Despite the usual criticisms about Europe being in the hands of powerful lobby groups an handful of bureaucrats, the European Union is in a listening mood today. While it is embracing the participatory channel out of need, the European Union has never been perceived so far away by its citizens. Europe wants to hear your voice regardless of who you are and what you do in life.
After years of silence, civil society is organizing itself, and as a result is more vocal than ever. But who is civil society? Civil society creates itself. It is not the product of the state, nor of the market. It is rather made of self-mobilizing citizens like you who organize themselves.
In more and more countries, notably the most developed ones, civil society is, at least the some degree, institutionalized and is regularly heard through a set of specific mechanisms.
We saw that in the European Union, the privilege fora for civil society are the European Parliament in which people’s representatives sit, and the European Economic and Social Committee gathering all organized interests of society such as those of the employers and the employees.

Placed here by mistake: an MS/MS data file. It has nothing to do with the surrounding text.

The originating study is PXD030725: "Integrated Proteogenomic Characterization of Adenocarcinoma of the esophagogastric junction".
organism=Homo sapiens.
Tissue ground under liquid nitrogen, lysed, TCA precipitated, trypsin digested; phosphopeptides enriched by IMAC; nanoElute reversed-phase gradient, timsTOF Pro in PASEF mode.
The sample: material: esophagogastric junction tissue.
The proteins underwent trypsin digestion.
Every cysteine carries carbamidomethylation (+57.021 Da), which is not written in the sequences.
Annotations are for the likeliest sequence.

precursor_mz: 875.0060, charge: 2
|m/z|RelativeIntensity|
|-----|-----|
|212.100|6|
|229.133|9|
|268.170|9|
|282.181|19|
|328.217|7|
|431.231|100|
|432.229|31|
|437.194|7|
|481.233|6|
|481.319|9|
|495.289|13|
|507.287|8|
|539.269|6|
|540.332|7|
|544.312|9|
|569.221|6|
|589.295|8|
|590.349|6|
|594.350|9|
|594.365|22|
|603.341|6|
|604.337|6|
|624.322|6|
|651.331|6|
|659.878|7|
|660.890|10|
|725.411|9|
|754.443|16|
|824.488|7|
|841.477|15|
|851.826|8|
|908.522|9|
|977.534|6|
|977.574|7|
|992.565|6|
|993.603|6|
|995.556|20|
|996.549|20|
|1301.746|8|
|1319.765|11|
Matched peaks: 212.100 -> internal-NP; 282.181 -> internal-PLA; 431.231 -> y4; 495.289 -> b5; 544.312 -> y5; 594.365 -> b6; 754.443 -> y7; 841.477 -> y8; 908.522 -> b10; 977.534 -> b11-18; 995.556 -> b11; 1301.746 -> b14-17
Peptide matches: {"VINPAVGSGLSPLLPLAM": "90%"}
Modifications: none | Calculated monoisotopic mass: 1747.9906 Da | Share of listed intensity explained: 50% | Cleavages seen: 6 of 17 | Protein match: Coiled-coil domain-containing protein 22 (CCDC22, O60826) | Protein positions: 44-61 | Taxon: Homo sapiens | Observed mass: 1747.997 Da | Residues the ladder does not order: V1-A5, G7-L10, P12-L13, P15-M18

The committee can be seen as the house of the citizens in Europe. It provides a unique institutional forum through which citizens can mobilize on European themes of societal, cultural, and economic interests and host events in Brussels.
We often talk about civil society as though it were one thing and the very same thing
whereever it is found. This is obviously not the case. And European civil society, it is not an exception. Civil society exists in a space between the state and the political an economic society and in important ways it mediates between them.
We will see that while European citizens benefit from a privileged entry access into the European game also citizens coming from non-European countries and foreign companies interested in the European market may actually have a say in Europe and shape its policies.